Recently, I was reading an issue of the alumni magazine from the College of St. Benedict, my alma mater. There was an article about CSB’s science programs, which included the statement that all scientific discovery came out of curiosity and people who wouldn’t stop asking “why?”
When people ask me to describe myself, curious is inevitably one of the words I use. The rest of my identity seems to be constantly shifting, but I remain stoic in my curiosity. This curiosity manifests itself within religion — I’m constantly wondering why, and more in love with the journey to find the answers than the answers themselves. After all, what could be more satisfying to a seeker than to wonder about God, the one Thing of which we can never be completely certain? Yet, I definitely got the impression growing up within Catholicism that curiosity was not a preferable state of being; instead, my CCD teachers and the priests constantly wanted to give me The Answer that would forever stop the whys. If they couldn’t give me The Answer, they wanted me to stop asking the questions: “It’s a mystery,” or “It’s not for us to question / understand God’s will, but only to accept it.”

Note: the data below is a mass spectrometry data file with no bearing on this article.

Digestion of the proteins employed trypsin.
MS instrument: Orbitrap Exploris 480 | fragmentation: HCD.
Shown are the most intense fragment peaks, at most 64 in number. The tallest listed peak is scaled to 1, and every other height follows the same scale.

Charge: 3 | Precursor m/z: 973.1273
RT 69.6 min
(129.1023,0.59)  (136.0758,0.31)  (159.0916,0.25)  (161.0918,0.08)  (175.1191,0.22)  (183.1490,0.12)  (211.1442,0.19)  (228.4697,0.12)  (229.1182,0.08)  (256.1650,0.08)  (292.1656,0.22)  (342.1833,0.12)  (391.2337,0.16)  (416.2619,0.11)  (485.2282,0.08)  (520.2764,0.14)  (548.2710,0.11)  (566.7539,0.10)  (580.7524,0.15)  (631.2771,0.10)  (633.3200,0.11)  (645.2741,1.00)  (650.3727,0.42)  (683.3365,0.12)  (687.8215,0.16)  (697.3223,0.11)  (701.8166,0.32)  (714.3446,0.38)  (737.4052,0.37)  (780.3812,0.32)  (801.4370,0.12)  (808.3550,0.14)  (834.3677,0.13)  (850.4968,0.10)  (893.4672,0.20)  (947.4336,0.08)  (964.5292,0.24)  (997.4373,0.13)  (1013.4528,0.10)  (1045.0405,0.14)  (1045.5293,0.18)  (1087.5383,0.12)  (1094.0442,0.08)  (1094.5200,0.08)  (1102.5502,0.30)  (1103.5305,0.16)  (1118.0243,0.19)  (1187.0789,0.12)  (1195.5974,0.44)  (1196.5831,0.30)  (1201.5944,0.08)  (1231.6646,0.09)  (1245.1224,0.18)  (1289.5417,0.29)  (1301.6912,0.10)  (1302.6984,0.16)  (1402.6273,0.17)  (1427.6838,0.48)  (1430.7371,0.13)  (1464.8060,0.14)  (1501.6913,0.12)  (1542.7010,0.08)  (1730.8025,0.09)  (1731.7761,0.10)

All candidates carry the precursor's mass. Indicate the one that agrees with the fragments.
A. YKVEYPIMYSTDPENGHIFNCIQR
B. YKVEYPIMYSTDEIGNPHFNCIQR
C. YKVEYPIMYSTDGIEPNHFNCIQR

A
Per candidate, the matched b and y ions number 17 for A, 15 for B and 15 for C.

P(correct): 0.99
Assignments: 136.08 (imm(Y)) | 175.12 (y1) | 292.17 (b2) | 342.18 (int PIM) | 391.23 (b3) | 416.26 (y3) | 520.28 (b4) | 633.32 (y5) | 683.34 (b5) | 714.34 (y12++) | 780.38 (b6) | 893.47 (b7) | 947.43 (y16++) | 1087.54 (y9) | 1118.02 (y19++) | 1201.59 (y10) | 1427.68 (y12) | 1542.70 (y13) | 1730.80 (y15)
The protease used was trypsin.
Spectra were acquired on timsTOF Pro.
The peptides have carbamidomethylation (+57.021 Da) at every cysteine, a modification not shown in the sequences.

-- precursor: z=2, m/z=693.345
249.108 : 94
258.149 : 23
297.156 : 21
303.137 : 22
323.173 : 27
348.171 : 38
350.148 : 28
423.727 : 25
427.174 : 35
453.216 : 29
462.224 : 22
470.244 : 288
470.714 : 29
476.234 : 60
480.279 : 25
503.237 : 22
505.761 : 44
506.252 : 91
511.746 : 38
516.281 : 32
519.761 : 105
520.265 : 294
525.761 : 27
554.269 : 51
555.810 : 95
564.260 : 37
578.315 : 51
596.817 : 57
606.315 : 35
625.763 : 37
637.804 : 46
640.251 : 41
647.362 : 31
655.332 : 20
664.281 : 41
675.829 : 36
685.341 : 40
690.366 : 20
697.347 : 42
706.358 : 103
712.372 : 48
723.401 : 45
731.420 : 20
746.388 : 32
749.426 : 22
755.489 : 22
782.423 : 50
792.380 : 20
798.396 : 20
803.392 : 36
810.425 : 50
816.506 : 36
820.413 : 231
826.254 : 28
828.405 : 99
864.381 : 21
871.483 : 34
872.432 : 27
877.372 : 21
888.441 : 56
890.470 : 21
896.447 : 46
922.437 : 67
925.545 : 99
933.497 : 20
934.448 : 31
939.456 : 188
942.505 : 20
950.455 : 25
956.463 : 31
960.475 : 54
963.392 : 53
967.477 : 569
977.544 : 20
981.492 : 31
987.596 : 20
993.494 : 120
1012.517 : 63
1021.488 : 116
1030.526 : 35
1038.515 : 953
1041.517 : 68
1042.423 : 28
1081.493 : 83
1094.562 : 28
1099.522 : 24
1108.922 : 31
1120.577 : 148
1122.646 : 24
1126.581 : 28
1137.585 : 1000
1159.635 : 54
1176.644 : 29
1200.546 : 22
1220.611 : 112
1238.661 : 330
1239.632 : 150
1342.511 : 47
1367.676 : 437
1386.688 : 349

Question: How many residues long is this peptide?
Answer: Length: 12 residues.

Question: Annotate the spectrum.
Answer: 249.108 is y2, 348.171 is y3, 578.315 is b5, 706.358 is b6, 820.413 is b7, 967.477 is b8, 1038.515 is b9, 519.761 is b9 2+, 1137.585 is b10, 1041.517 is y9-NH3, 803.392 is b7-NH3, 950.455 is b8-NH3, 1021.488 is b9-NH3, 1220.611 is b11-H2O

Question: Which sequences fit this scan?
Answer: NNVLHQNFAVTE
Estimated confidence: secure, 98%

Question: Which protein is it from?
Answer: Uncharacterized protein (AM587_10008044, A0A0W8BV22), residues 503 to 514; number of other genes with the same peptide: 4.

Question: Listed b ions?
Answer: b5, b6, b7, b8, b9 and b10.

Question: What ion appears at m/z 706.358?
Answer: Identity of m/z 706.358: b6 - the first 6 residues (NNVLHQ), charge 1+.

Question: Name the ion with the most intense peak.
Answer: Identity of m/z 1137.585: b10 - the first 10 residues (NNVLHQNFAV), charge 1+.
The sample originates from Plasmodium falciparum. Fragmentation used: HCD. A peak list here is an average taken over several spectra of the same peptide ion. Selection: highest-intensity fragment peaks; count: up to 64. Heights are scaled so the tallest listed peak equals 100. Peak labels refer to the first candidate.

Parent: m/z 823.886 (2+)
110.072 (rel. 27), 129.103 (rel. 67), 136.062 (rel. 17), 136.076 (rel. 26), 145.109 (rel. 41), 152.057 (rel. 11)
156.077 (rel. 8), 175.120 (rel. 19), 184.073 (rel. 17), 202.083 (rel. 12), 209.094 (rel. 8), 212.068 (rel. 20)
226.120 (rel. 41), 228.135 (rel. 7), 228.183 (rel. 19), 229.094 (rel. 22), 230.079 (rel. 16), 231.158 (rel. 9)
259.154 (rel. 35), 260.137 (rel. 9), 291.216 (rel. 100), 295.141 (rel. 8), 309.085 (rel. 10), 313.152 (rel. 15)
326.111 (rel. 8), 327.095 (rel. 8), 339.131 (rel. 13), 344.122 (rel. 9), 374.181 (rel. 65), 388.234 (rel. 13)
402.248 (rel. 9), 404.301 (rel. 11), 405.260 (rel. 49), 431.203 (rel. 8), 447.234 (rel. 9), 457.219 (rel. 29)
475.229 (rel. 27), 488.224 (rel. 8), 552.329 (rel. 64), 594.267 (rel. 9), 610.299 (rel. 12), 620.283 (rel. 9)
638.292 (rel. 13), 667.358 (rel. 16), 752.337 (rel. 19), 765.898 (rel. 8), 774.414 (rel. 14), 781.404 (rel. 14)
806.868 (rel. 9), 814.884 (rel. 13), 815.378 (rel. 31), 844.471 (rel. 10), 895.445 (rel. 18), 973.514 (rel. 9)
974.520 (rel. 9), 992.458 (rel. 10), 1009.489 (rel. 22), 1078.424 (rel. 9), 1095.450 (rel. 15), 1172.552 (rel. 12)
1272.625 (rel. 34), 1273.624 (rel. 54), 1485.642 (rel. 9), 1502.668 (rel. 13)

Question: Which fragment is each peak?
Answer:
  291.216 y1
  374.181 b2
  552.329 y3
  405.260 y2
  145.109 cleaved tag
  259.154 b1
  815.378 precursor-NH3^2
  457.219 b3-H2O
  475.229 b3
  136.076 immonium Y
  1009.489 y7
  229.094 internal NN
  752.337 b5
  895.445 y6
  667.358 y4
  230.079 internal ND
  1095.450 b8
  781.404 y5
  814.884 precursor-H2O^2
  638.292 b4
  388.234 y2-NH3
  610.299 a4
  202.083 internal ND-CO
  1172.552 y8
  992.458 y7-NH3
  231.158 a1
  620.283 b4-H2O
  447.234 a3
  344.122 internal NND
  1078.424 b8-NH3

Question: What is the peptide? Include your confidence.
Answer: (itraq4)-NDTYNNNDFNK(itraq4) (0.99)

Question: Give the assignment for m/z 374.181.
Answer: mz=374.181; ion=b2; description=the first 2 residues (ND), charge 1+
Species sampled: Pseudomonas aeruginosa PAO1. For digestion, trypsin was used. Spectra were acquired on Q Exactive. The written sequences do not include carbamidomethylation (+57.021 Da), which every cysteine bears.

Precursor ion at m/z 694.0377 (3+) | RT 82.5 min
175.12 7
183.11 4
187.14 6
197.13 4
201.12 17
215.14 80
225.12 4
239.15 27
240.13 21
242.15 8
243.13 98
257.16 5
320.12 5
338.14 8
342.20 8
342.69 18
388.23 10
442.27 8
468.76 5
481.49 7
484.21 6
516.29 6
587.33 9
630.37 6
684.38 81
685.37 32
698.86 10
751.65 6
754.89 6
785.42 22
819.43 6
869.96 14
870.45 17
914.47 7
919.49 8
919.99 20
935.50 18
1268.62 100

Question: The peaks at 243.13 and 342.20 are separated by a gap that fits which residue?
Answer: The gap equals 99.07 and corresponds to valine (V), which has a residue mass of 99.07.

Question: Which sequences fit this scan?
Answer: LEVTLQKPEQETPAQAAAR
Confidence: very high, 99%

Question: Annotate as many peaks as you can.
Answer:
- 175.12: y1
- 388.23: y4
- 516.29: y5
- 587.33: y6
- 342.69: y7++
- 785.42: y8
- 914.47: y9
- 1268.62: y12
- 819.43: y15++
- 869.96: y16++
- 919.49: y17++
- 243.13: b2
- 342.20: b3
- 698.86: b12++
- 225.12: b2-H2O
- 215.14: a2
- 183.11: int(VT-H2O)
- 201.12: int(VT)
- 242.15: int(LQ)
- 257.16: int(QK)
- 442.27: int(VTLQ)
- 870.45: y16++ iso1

What no one seemed to understand was that I wasn’t really looking for answers. I was looking for companions who would ask the questions with me, who would take this journey with me. Curiosity is, after all, a motivating emotion — it can drive us to take a new job, to move to a new city, to turn the page in a novel, to watch a movie through to the end. To remove that sense of curiosity is to remove the thrill that anticipating and not knowing bring to life. In a way, having someone try to convince me they have The Answer is a little bit like having someone spoil the end of a movie or book when I’m in the thick of the tension. So when I ask why, I want people to know that I don’t expect them to have The Answer. I only want to know if they have ever shared my question.
Lacey Louwagie is a freelance writer and editor, feminist, and cradle Catholic. Her favorite topics of exploration are religion, spirituality, psychology, and sexuality. She’s a member of the CTA blog team and founder of a speculative fiction writers’ group. In addition to blogging here, she blogs about writing at LL Word.